Infrastructure work holds greatest promise for U.S. economy

By Harlan Ullman
President Joe Biden speaks about the government's investment in infrastructure at the White House in June. File Photo by Rod Lamkey/UPI
1 of 3 | President Joe Biden speaks about the government's investment in infrastructure at the White House in June. File Photo by Rod Lamkey/UPI | License Photo

Who was the U.S. president responsible for creating the greatest economic boom in the nation's history? And for what was he better known?

One hundred years and one month ago, President Warren Harding died of a heart attack in San Francisco after only 18 months in office on March 4, 1921.


The Harding administration was awash in scandals. Teapot dome was the most outrageous in the illegal sale of oil licenses. The head of the Veterans Bureau Charles Forbes was guilty of embezzling nearly $2 billion in current dollars. And there were other cases of massive corruption.

In addition to having one of the most scandal-laden presidencies, Harding was a known womanizer. Despite Prohibition that began in 1919, Harding still consumed alcohol in the White House. But, almost invisibly to most observers, he also set in motion this extraordinary economic growth.

Other than Andrew Johnson, no president arrived in office at a worse time. World War I ended in November 1918. The Spanish flu killed nearly 700,000 Americans. Twenty-four letter bombs terrorized the country, probably more than Sept. 11 did.


Hundreds of thousands were detained under the Espionage and Sedition Acts on the vague charge of criticizing the government. Tens of thousands were deported without due process. Massive labor riots and protests shook the country, compounded by the "red scare" that made Joe McCarthy's obsession with communism seem trivial. And Woodrow Wilson had been incapacitated for much of his second term.

The 1920-21 recession was winding down. So what did Harding do in these circumstances? First, he signed the Federal Aid Highway Act and the Budget and Accounting Act in 1921 that created the Bureau of the Budget. Second, he moved to cut government spending and taxes from 70%, eventually to 25% in 1925. Third, in his touting of "returning to normalcy," he allowed the private sector to take charge.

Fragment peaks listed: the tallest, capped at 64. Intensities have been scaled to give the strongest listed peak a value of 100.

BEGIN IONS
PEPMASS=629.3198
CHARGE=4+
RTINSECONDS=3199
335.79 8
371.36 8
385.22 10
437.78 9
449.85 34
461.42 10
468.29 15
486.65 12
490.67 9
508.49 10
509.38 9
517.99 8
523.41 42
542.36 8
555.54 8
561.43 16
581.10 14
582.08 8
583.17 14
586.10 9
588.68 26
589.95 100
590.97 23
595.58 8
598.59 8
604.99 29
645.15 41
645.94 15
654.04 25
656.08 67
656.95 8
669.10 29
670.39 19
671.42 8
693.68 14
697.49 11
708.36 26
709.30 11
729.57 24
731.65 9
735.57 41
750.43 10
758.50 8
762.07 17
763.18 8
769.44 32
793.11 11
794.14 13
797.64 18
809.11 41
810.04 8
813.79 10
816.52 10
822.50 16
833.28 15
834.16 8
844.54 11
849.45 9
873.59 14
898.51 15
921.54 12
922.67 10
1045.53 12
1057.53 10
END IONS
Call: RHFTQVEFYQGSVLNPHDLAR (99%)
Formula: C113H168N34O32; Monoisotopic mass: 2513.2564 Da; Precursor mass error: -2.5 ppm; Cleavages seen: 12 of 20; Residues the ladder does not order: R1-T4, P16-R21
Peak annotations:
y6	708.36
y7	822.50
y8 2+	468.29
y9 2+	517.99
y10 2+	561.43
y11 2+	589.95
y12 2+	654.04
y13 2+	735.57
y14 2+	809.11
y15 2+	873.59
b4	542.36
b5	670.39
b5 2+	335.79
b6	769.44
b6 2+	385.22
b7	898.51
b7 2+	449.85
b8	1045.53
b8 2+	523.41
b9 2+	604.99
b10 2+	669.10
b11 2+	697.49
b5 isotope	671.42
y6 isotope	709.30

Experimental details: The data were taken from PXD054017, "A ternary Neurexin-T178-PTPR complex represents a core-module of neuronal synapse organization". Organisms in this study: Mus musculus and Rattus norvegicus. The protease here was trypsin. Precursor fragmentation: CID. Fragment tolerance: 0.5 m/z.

The 19th Amendment, giving women the vote, empowered half the population with newly found "freedoms." The end of the war unleashed new demand and technology exploited that. Automobile sales skyrocketed.

Cars required new roads made possible by the Highway Act that, in turn, depended on concrete and other materials, as well as a surfeit of workers. Cars needed steel, rubber, gas stations, meaning gasoline was in great demand and hospitality facilities for dining and sleeping that supercharged the economy.


Radio and aviation were just entering service. Marketing and radio commercials spurred consumerism. Budget and tax cuts put more money into people's pockets that could be spent. That the period became known as the "roaring '20s" mirrored this economic success.

Of course, cutting the budget was much easier then. Social Security and Medicare/Medicaid had not been invented. Defense after the war was slashed. And less government spending meant less government.

The problem was that the good times led to great excesses, particularly in the stock market, where share values were soaring. Credit flowed freely and buying on the margin only required a small cash payment. In October 1929, all that came crashing down. In fact, it would take World War II for the nation to recover fully from the Great Depression as America became the industrialized arsenal of democracy.

Fortunately, no administration has been as scandal-ridden as Harding's. And no administration has created such an economic miracle either. What can be learned from this experience?

While the refrain of cutting budgets and taxes is often and loudly heard, those are not viable solutions. Perhaps new super technologies will emerge that will have the same economic transformational qualities as the automobile did. But if not, what then?


The single greatest potential for an economic renaissance, however, is infrastructure improvement. Given the American Recovery; Chips and Science; and the Inflation Recovery Acts, many trillions of dollars are in place for a massive rejuvenation of infrastructure. If properly managed, the increases in productivity will stimulate unprecedented rates of GDP growth.

The key is properly managed. So far, the administration has not developed a national infrastructure strategy or plan. Nor has it put any single individual in charge. Hence, coordination is suspect. And the risk of waste, fraud and abuse is real.

President Joe Biden should establish a committee to take charge of infrastructure oversight writ large. That body must include members of Congress. Commerce Secretary Gina Raimondo would be ideal to chair this group. And it should be supported by an array of experts in areas of business, finance, technology, construction and science as advisers.

This can work. But will it? Where is Warren Harding?

Harlan Ullman is UPI's Arnaud de Borchgrave Distinguished Columnist, a senior adviser at Washington's Atlantic Council, the prime author of "shock and awe" and author of "The Fifth Horseman and the New MAD: How Massive Attacks of Disruption Became the Looming Existential Danger to a Divided Nation and the World at Large." Follow him @harlankullman. The views and opinions expressed in this commentary are solely those of the author.


Latest Headlines